As for the 0-3 teams, things aren't looking very good for the postseason. Only five teams since 1990 have climbed out of an 0-3 hole to get to the postseason. For the record, four of the five teams that make up the 2.8 percent to have accomplished the feat lost in the wild-card round and the other lost in the divisional round.
4. Rookie quarterbacks meet the defensive coordinators. For Cam Newton, Andy Dalton and a few of 2011's other rookie quarterbacks, things will get tougher before they get easier. Defensive coordinators came into Week 3 with two game tapes to draw from, in the cases of Newton and Dalton. For Newton, gone were the 400-yard passing days and in its place was a 158-yard effort with his longest pass being 18 yards against Jacksonville. As for Dalton, after not throwing an interception in the first two weeks, he had two picks and no touchdowns in a loss to the 49ers.
Newton led his team to a win, so the heck with stats. But next week, defensive coordinators will have an even better idea of how to make life tough on the two quarterbacks. Newton travels to the Bears and Dalton gets a visit from the Bills. It was good to see Newton find Greg Olsen for the winning touchdown Sunday with the Jags committed to taking Steve Smith away, and Dalton did a decent job of finding other receivers besides A.J. Green. Now, can they find a way to generate the points needed to beat their next opponents?
5. Scores around the league. Maybe it was the many divisional matchups, the game film now available to coaches, or just players working out the kinks in their execution, but in seven of Sunday's games, the team with the lead at halftime lost the game. Interesting that many teams were able to go to the locker room for 15 minutes and make adjustments to turn the tide.
What I can't explain is how a team with a 10-point lead at halftime of Week 1, a 17-point lead at halftime of Week 2 and a 20-point lead at halftime of Week 3 loses all three weeks, as the Vikings have done. I do know that Adrian Peterson had 12 carries for 73 yards at halftime on Sunday and only five carries for five yards in the second half. This game made me go back and look at the Vikings' first two games. In Week 1, AP had nine carries for 74 yards at halftime and just seven carries for 24 yards in the second half. In Week 2, he had 15 carries for 83 yards in the first half and returned after intermission for 10 carries and 42 yards. In three games, Peterson has 36 carries for 230 yards in the first half, and 22 carries for 71 yards in the second half. Strange.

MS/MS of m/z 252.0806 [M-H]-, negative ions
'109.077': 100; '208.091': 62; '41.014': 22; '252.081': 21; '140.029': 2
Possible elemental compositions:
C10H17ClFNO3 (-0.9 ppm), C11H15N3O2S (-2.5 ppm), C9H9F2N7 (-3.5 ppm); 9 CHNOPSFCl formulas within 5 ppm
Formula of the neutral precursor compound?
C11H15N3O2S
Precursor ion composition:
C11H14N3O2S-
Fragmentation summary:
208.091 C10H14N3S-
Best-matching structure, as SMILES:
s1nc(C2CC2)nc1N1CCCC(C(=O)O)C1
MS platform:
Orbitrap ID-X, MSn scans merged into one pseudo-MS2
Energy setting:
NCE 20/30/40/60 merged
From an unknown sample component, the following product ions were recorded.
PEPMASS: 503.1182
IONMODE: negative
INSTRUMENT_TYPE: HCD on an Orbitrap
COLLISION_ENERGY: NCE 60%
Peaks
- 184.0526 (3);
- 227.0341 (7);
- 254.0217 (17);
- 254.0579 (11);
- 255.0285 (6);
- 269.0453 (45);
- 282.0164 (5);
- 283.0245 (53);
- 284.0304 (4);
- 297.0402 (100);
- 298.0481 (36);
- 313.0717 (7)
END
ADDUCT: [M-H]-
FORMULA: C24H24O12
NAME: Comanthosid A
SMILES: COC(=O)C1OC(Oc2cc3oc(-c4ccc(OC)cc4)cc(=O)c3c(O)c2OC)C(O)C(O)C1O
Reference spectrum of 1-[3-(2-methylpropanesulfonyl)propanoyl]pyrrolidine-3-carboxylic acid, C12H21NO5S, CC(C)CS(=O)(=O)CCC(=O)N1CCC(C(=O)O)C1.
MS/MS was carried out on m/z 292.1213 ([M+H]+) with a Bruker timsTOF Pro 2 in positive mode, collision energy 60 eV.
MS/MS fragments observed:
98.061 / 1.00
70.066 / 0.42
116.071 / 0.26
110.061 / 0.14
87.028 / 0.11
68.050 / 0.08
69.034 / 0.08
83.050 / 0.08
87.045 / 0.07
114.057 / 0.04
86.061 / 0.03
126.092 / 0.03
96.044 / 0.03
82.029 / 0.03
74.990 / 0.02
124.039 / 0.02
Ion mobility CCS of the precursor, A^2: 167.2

6. The Dream Team. The 2011 Philadelphia Eagles left their normal structure of building through the draft and went all-in this offseason in an attempt to build a Super Bowl winner. They still may get there, but the Dream Team definitely is being challenged. The Giants were haunted last year by the great Eagles' comeback that left them on the outside looking in at the playoffs. The Giants returned the favor Sunday with a surprise win and did it with a very depleted roster. No one thought the Giants receivers could get open against the Eagles secondary, and no one on the Eagles had even heard of Victor Cruz, but they know about the youngster from UMass now after watching him score twice against their dream secondary.
The Giants did a masterful job of getting the ball into the hands of their running backs. Ahmad Bradshaw and Brandon Jacobs touched the ball 29 times for 200 yards and two touchdowns. That may be the blueprint that could turn the dream into a nightmare.